e-Aksharayan, an optical character recognition (OCR) engine for seven Indian languages, was launched here on Monday.
The engine was developed by Technology Development for Indian Languages (TDIL) under the Ministry of Electronics and Information Technology (MeitY) and 14 academic institutions including Indian Institute of Technology, Delhi.
What does it do?
One can upload the scanned copy of the document in any of the seven languages — Tamil, Malayalam, Hindi, Kannada, Bangla, Assamese and Punjabi. The file formats accepted are BMP, PNG and TIF with file resolution of 300 DPI. The tool converts printed document images to editable text with upto 90-95 per cent recognition accuracy.
Before the launch, the work on OCR started back in 2007-08 and took a final shape only in 2015-16. The tool again underwent several iterations before it was launched today, the official explained, who was involved in creating the platform since the inception in 2007.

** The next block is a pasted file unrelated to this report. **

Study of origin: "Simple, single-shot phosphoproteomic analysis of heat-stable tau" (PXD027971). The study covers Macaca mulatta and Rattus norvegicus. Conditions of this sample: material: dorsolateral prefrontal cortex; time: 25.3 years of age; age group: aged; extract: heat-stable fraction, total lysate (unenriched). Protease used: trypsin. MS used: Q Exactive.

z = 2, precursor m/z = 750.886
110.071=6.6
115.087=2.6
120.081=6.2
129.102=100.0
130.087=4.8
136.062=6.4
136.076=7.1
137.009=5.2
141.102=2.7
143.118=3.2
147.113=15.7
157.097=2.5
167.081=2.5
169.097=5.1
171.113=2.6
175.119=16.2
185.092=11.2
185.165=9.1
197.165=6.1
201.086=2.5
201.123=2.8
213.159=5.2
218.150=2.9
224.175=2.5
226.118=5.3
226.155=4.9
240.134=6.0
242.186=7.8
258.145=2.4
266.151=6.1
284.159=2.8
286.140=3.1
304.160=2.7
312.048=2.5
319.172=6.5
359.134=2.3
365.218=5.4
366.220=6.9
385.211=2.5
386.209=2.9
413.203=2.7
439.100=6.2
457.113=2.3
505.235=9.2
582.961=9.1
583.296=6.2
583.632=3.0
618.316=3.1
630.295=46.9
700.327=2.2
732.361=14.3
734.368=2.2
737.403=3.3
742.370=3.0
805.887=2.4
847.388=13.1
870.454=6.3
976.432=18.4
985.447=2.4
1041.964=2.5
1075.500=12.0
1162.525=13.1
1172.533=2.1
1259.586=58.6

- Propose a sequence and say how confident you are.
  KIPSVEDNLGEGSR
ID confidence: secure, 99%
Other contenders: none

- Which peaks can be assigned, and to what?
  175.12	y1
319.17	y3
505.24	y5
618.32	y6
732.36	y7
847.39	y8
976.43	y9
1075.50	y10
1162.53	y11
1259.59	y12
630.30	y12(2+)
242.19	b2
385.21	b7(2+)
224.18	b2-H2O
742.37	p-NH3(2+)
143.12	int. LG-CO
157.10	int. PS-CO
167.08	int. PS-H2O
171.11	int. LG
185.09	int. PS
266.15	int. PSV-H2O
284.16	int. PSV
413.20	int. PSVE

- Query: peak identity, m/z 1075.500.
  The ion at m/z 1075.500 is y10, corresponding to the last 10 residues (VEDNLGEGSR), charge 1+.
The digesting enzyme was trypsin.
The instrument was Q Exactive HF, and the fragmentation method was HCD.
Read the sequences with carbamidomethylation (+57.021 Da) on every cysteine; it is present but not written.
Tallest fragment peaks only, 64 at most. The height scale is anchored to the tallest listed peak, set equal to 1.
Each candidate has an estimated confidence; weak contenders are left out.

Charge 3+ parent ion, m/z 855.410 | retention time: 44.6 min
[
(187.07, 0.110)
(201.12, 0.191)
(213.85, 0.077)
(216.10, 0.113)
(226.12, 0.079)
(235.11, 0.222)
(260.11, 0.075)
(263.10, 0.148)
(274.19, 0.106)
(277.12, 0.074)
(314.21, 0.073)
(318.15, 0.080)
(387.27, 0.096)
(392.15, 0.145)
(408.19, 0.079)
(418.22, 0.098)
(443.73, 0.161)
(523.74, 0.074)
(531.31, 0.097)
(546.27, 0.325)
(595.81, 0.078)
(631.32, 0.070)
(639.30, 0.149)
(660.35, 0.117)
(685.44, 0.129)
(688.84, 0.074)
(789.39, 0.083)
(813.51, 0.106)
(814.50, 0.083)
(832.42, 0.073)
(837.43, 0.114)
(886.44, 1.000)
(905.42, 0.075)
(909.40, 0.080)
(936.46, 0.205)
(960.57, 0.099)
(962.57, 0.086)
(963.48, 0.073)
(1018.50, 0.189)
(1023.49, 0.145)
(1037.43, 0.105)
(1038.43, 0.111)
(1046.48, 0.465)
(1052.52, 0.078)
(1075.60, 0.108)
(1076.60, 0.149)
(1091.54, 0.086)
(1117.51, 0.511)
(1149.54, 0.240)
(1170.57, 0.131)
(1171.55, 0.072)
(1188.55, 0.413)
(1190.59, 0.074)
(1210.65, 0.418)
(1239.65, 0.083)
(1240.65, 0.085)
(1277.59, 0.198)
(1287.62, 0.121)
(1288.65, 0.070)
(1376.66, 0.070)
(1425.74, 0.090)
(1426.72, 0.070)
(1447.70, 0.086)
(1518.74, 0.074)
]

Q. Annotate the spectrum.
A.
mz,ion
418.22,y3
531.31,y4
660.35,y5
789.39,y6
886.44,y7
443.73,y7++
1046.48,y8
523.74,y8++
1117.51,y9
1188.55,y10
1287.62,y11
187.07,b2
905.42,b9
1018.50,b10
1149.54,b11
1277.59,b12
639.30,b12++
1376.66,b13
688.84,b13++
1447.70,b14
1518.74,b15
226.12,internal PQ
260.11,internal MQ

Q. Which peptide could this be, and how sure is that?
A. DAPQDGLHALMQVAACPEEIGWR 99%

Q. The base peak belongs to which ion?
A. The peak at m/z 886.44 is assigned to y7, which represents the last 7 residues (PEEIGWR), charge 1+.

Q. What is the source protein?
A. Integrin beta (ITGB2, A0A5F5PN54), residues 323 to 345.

Many of the ancient Indian literature are in the scanned format, which lack clarity and continue to be inaccessible to majority of the population. Since the tool translates the scanned text into searchable format it will popularise Indian languages among the next generation, according to the official.
“There is a need for more such tools for different purposes such as translation and speech recognition if we are serious about creating Indian language ecosystem,” Ajay Prakash Sawhney, Secretary, MeitY, said
At a time when people are using videos for learning purposes, most of the video content is in English, that over 70 per cent of population cannot understand. “We could have a simple tool that will provide subtitles in Indian language real time while watching a video,” Sawhney explained.